Author Interviews, JNCI, Weight Research / 25.07.2014

Sean Davies PhD Department of Pharmacology Vanderbilt UniversityMedicalResearch.com Interview with: Sean Davies PhD Department of Pharmacology Vanderbilt University Medical Research: What are the main findings of the study? Dr. Davies: N-acyl phosphatidylethanolamine (NAPE) is a fat-like molecule normally produced by small intestine of mammals in response to eating high fat foods that helps signal a feeling of fullness to the brain.  This sensation of fullness is what normally helps us decide to stop eating, but in obese people it appears that not enough NAPE is produced so that not enough of that signal gets sent to the brain.  So we wanted to find a way to increase the amount of NAPE made in the intestinal tract, with the hope that this would help protect against obesity. Our approach was to engineer a probiotic bacteria that normally colonizes the gut of humans and other mammals so that it would make NAPE.  Our hope was that when this gut bacteria made the NAPE, it would be absorbed by the intestine and help supplement the NAPE already being made by the intestine so that a more complete sensation of fullness would be send to the brain. What we found was that our engineered bacteria made a significant amount of NAPE and that when fed to mice, the bacteria would colonize the gut like normal and that the intestinal cells could absorb this NAPE.  Most importantly, we found that mice that received this bacteria ate less of the high fat diet than mice that were not treated or that received bacteria that did not make NAPE. Because the mice ate less of the high fat diet, and also because they burned the fat they had more effectively, the mice receiving the bacteria producing NAPE had only 50% of  the body fat of the control mice.  While the control mice showed the early signs of developing diabetes, the mice that received the NAPE producing bacteria showed almost no signs of developing diabetes. So the presence of these NAPE producing bacteria protected the mice from the harmful effects of the high fat diet. Another key findings was that because the bacteria live in the GI tract and keep producing the NAPE for many weeks, we didn’t have to keep administering the bacteria to the mice to keep up the protective effect.  Even a month after we stopped giving the bacteria producing NAPE, the mice were still protected from the effects of the high fat diet.  Eventually after about six weeks, the bacteria died out and the mice started eating the same amount of food as the control mice, but even for at least another six weeks after this, they still weighed less than the control mice. (more…)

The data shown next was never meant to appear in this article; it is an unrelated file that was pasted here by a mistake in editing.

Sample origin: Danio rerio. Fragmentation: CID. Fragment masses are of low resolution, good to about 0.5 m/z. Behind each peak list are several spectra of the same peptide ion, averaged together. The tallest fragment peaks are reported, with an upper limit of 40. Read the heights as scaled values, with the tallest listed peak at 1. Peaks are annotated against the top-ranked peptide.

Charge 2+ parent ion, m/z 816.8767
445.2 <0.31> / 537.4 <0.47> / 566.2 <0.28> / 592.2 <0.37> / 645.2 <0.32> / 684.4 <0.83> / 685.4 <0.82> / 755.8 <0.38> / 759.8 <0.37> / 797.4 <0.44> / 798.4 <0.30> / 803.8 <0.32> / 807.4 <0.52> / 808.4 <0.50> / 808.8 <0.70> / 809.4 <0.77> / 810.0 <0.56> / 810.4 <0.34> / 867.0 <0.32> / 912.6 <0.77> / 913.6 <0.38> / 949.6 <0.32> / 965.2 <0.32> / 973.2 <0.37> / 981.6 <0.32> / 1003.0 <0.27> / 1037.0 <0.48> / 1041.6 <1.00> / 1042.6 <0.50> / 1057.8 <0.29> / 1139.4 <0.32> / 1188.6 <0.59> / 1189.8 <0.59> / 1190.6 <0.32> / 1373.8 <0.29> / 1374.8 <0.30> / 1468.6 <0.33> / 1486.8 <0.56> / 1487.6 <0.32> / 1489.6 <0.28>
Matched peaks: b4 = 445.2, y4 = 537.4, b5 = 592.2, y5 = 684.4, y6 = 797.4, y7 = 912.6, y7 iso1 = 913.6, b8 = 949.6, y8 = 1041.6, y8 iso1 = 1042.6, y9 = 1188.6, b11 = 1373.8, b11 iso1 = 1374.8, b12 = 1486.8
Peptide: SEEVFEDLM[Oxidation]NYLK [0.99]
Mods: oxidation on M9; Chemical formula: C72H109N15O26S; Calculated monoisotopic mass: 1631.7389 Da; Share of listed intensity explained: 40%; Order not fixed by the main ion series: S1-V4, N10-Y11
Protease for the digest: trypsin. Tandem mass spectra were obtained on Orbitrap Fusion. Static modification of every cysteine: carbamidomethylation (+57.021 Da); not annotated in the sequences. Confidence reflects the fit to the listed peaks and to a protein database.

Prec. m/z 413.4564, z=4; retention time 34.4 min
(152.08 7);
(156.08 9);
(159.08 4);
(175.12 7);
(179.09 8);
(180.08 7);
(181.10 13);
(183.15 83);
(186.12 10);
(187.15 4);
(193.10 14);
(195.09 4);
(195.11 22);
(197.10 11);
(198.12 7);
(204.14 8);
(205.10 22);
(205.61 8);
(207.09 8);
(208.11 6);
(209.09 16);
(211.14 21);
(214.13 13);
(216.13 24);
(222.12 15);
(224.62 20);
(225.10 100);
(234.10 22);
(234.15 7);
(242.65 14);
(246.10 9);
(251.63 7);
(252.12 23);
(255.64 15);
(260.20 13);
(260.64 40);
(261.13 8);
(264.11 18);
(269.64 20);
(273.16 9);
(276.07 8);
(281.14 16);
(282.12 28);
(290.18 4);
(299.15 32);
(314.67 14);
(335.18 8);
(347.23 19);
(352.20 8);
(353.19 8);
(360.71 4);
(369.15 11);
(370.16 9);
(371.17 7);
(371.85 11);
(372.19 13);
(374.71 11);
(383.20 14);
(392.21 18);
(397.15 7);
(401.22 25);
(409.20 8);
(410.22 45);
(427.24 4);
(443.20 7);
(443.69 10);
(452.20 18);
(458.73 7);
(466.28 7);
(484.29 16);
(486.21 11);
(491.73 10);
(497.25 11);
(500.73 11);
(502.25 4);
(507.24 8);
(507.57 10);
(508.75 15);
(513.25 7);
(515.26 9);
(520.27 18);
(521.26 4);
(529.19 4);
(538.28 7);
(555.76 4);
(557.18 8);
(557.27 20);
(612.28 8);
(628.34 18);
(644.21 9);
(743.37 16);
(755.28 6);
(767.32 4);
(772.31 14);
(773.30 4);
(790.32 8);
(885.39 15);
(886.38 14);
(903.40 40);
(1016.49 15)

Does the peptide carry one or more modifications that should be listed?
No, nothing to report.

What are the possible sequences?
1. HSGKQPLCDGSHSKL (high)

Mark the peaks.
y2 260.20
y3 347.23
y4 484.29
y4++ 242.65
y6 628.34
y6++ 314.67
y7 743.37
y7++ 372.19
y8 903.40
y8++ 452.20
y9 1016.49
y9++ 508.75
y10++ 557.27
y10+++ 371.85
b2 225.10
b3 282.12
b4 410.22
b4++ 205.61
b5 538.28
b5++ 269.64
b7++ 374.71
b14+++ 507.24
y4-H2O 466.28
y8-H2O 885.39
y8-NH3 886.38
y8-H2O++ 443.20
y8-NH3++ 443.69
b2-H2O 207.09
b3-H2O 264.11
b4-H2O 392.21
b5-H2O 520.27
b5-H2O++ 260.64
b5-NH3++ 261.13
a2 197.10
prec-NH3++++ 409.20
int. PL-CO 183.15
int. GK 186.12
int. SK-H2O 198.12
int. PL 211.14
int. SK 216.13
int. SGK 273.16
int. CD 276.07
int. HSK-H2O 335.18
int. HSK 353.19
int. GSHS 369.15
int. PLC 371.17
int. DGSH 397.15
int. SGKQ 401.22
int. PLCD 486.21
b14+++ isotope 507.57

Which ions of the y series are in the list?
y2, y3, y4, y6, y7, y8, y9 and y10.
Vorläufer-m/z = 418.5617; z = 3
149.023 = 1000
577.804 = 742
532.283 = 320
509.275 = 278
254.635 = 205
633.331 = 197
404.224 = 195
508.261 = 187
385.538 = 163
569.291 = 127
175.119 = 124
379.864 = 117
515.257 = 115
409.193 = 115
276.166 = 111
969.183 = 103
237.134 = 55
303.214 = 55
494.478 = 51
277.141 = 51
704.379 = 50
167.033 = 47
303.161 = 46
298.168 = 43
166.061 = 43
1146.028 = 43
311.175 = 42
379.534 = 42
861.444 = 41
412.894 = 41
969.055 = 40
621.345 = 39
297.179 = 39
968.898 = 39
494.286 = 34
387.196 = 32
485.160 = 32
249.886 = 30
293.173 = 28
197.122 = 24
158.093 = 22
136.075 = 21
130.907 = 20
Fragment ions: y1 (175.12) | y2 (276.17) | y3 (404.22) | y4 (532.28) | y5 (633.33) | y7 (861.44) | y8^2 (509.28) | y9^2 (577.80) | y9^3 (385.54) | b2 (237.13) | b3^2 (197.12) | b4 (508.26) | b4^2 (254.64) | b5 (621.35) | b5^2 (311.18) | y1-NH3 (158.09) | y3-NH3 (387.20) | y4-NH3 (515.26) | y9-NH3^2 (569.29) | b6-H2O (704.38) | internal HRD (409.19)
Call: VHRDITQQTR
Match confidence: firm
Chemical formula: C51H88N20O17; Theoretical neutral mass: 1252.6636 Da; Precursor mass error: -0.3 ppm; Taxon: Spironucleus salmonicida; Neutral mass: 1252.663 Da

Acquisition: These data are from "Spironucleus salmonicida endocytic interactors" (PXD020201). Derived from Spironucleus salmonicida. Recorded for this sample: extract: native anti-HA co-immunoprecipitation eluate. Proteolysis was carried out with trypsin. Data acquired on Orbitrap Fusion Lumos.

Author Interviews, Cognitive Issues, Neurology / 25.07.2014

Joe Verghese, MBBS, MS Professor of Neurology and Medicine, Chief, Integrated Divisions of Cognitive & Motor Aging (Neurology) and Geriatrics (Medicine), Director, Resnick Gerontology Center, Murray D Gross Memorial Faculty Scholar in Gerontology, Albert Einstein College of Medicine Bronx, NY 10461MedicalResearch.com Interview with: Joe Verghese, MBBS, MS Professor of Neurology and Medicine, Chief, Integrated Divisions of Cognitive & Motor Aging (Neurology) and Geriatrics (Medicine),  Director, Resnick Gerontology Center, Murray D Gross Memorial Faculty Scholar in Gerontology, Albert Einstein College of Medicine, Bronx, NY 10461 Medical Research: What are the main findings of the study? Answer: Motoric Cognitive Risk Syndrome (MCR) is a newly described pre-dementia syndrome that is characterized by presence of slow gait and cognitive complaints in older adults without dementia or mobility disability. In this study, we report that the prevalence of Motoric Cognitive Risk Syndrome was 9.7% in 26,802 adults aged 60 and older from 22 cohort studies based in 17 countries. Presence of Motoric Cognitive Risk Syndrome was also associated with an almost two-fold risk of developing dementia. (more…)